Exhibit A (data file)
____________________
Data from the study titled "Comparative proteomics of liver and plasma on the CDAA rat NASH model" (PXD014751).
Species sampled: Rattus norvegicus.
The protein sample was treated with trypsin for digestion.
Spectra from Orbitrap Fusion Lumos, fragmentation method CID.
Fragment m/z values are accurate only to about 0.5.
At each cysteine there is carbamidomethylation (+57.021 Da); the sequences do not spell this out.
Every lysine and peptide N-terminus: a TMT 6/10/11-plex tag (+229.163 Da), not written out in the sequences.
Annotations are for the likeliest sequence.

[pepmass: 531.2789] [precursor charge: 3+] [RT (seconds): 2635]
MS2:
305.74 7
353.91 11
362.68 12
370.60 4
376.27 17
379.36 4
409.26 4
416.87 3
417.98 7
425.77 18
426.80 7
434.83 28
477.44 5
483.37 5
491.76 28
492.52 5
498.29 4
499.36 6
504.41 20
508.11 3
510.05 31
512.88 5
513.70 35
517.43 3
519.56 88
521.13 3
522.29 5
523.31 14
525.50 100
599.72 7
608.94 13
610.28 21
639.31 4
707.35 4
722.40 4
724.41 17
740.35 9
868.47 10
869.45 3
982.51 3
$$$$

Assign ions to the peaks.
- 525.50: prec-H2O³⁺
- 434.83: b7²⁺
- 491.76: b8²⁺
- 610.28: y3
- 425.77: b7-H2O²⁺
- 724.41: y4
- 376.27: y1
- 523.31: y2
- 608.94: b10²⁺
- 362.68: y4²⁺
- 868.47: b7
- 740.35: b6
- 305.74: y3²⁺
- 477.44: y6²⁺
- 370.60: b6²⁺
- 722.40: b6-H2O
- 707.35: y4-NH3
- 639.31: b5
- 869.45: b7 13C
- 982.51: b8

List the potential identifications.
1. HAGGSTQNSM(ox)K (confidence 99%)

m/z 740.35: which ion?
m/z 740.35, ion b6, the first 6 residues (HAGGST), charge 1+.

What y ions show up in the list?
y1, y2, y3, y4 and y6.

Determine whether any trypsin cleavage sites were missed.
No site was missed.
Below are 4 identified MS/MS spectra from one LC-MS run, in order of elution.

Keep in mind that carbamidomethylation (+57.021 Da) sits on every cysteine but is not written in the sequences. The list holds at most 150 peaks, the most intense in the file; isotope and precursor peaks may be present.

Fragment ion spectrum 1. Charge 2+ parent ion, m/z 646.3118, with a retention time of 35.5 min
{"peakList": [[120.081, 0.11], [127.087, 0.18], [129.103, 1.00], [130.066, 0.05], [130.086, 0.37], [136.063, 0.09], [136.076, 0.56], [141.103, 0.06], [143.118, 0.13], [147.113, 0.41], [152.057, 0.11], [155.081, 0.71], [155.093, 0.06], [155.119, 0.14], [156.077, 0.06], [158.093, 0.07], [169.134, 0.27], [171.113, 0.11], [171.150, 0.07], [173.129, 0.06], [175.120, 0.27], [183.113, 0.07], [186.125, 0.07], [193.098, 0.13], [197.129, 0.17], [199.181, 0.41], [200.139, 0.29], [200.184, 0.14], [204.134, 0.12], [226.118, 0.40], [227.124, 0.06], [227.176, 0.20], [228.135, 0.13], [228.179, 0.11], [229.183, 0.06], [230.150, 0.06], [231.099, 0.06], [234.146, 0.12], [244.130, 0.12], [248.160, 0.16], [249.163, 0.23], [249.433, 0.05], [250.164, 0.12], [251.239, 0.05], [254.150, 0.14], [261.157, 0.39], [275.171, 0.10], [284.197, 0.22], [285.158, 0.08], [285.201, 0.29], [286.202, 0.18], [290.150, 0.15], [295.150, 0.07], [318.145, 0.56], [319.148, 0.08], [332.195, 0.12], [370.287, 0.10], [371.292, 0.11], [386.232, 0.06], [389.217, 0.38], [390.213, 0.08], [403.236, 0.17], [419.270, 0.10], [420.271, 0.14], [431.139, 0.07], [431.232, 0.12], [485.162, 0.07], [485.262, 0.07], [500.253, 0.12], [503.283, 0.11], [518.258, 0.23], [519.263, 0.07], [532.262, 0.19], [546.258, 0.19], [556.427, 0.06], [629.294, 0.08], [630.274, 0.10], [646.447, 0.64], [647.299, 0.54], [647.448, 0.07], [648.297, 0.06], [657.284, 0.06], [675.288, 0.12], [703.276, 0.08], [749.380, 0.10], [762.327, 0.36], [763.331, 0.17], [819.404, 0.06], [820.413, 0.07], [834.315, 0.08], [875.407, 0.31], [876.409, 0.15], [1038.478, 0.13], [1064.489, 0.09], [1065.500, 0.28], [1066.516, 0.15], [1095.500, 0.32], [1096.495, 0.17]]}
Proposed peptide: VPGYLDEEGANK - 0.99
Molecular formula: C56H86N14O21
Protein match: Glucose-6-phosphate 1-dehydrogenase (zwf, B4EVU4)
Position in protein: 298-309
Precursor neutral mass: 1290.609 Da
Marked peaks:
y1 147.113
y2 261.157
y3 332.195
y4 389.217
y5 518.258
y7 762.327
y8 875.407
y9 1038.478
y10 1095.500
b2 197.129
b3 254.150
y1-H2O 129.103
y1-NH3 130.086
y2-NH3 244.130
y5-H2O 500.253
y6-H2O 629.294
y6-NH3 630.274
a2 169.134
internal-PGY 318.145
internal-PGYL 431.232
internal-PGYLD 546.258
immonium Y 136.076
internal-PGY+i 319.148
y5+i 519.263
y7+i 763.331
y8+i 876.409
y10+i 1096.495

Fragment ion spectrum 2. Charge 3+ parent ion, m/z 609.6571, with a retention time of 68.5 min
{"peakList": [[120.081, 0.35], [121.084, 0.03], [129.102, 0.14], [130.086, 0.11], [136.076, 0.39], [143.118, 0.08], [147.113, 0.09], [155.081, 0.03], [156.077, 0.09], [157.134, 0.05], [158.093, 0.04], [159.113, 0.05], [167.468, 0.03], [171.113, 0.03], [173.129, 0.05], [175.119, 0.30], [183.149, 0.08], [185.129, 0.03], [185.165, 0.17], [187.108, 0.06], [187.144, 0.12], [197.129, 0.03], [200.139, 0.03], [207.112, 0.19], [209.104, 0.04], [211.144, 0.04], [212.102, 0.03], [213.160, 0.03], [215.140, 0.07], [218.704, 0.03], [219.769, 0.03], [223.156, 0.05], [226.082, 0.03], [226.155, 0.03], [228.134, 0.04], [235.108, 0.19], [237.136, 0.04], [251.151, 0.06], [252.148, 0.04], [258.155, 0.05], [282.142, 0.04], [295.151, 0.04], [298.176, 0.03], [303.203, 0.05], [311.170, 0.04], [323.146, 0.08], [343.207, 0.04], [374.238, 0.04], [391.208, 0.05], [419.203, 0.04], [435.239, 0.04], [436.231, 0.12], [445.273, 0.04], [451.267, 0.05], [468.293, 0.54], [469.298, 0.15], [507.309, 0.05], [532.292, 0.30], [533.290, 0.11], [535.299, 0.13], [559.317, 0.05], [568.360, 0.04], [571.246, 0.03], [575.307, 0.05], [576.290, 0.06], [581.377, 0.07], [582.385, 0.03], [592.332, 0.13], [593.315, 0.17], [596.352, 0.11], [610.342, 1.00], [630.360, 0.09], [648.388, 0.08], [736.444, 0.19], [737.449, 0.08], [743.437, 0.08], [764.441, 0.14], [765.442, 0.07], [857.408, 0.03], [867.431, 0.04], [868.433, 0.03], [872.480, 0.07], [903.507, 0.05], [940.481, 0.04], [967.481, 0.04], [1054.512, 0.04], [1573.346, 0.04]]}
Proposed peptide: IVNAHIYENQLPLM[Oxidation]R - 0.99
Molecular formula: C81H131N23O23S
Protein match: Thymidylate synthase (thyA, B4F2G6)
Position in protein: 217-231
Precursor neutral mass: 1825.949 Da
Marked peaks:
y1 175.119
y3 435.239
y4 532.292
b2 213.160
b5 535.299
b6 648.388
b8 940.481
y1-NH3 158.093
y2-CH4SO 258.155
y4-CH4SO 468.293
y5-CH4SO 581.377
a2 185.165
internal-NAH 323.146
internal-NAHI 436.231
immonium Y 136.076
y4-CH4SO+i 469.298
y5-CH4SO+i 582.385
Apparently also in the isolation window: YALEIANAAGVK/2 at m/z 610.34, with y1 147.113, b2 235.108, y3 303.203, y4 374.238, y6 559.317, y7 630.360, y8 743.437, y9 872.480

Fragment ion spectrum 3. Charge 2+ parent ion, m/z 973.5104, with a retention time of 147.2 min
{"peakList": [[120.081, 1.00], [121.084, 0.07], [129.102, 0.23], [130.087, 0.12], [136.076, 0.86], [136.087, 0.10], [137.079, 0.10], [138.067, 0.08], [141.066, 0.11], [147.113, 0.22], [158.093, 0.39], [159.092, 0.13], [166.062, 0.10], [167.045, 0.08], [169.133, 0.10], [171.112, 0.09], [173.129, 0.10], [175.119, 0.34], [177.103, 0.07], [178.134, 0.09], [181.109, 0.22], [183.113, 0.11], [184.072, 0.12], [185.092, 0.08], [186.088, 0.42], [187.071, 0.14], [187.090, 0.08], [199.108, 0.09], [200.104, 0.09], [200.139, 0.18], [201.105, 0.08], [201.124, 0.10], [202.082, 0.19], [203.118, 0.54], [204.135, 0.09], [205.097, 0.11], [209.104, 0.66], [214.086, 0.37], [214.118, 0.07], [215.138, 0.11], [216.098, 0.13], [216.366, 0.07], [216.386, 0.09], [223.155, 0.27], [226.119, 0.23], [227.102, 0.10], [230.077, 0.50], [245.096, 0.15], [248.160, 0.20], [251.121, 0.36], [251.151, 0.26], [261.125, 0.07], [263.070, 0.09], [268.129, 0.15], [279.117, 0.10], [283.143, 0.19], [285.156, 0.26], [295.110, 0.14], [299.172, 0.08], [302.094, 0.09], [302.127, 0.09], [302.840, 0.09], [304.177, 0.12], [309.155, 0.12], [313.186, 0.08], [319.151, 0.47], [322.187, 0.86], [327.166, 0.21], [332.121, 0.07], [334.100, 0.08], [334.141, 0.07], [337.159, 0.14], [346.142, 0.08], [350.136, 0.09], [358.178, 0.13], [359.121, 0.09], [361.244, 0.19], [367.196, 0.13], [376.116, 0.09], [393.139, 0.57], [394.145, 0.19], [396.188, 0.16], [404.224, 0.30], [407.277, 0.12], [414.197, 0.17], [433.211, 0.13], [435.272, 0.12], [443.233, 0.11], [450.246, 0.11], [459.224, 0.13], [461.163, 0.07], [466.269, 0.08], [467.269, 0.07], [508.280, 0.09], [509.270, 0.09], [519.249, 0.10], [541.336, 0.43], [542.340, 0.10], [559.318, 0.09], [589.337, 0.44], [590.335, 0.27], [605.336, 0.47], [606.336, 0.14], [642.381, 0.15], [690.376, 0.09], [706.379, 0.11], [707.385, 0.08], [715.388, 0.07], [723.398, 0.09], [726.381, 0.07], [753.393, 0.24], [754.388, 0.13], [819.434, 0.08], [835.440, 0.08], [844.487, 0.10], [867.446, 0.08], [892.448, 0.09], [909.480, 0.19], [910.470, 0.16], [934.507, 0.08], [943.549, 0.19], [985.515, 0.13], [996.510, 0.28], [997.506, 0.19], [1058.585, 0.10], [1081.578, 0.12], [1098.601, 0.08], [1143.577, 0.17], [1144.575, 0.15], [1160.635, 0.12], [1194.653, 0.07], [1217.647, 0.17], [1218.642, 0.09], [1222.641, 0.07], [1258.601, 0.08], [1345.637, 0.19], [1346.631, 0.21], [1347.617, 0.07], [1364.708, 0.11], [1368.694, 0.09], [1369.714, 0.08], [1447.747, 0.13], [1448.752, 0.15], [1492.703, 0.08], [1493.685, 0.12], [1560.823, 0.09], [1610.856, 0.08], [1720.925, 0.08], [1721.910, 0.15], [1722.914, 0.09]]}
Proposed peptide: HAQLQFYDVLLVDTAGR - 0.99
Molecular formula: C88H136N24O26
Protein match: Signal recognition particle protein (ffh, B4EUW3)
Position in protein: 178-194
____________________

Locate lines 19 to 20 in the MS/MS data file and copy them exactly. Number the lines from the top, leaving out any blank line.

417.98 7
425.77 18